Papers by Keyword: Aspheric Mirror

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Authors: Takuya Kojima, Koji Usuki, Takao Kitayama, Daisuke Tonaru, Hiroki Matsumura, Junichi Uchikoshi, Yasuo Higashi, Katsuyosi Endo
Abstract: The development of a high-speed nanoprofiler is essential for developing the next generation of ultraprecision aspheric mirrors. The purpose of this study is to develop a new high-speed nanoprofiler that traces the normal vector of an aspheric mirror surface. The method of measurement adopted here is based upon the accuracy of a rotation goniometer. In order to attain a form measurement accuracy of PV1nm, it is necessary to improve the angle measurement accuracy. In this study, we equip a nanoprofiler with a rotary encoder that is calibrated in order to accomplish this objective, using a national standard machine. Consequently, this rotary encoder can be calibrated with an accuracy of ±0.12 μrad when considering the influence of installing the encoder on the nanoprofiler.
Authors: Xiao Jun Hu, Zi Wen Zheng, Yi Fan Dai, Sheng Yi Li
Abstract: A novel algorithm and experiment using phase retrieval to test aspheric mirror without auxiliary optical elements has been developed. To test aspheric mirror without auxiliary optical elements, a new algorithm has been invented to overcome the calculation difficulty due to the significant departure of aspheric surface from a sphere. In this algorithm, the aspheric surface is fitted into several annular ellipse sub-apertures, and each sub-aperture aberration can be retrieved the same as ball mirror testing. The whole aspheric surface can be retrieved by stitching all the subapertures together. An experiment has been carried out to test the validity of this algorithm.
Authors: Takao Kitayama, Daisuke Tonaru, Hiroki Matsumura, Junichi Uchikoshi, Yasuo Higashi, Katsuyosi Endo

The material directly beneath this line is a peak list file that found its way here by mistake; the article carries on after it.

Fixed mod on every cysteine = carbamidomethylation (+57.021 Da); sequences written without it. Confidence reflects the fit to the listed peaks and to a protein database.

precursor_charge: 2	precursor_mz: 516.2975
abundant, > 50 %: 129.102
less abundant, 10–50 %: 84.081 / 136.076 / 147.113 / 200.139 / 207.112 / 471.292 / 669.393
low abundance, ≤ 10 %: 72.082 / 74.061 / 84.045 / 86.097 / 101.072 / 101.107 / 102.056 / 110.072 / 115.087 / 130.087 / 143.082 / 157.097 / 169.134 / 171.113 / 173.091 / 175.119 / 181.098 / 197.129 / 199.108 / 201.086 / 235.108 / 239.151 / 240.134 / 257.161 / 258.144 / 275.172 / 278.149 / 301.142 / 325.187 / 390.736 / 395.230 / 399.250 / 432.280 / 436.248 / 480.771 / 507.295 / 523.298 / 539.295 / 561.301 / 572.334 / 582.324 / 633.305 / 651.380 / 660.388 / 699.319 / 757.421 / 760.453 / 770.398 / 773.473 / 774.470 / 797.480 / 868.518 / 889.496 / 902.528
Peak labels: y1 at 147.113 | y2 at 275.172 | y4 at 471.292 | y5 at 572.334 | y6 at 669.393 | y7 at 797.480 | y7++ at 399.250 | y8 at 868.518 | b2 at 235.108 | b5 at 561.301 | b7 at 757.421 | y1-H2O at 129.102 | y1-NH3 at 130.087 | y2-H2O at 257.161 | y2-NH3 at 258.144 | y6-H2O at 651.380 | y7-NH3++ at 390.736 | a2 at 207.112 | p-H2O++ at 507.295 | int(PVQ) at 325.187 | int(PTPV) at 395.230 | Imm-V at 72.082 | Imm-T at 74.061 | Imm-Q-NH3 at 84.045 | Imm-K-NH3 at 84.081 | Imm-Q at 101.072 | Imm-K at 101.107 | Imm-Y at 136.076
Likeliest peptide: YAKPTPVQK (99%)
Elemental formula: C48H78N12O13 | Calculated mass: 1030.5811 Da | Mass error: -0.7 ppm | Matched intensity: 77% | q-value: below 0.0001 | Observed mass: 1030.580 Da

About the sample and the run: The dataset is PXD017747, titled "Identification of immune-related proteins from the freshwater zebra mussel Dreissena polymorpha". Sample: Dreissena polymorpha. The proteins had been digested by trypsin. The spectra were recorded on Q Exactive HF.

Abstract: A new high-speed nanoprofiler was developed in this study. This profiler measures normal vectors and their coordinates on the surface of a specimen. Each normal vector is determined by making the incident light path and the reflected light path coincident using five-axis simultaneously controlled stages. From the acquired normal vectors and their coordinates, the three-dimensional shape is calculated by a reconstruction algorithm. In this study, a concave spherical mirror with a 400 mm radius of curvature was measured. As a result, a peak of 30 nm PV was observed at the centre of the mirror. Measurement repeatability was 1 nm. In addition, cross-comparison with a Fizeau interferometer was implemented and the results were consistent within 10 nm. In particular, the high spatial frequency profile was highly consistent, and any differences were considered to be caused by systematic errors.
Authors: Kwon Su Chon, Yoshiharu Namba, Kwon Ha Yoon
Abstract: Grazing incidence optics used in soft X-ray microscopes require supersmooth surface and highly accurate figure. We considered the fabrication of a Wolter type I mirror, one of grazing incidence optics, with axial-symmetric inner reflecting surfaces using single-point diamond turning. Electroless nickel was chosen as reflecting material Cutting conditions for machining the inner reflecting surface were restricted because of long arm of a single-crystal diamond tool. The machined Wolter type I mirror had approximately 270 nm P-V in figure error and 3 nm Ra in surface roughness. The direct-machined Wolter type I mirror could be successfully used in a soft Xray microscope based on laser-produced X-ray source.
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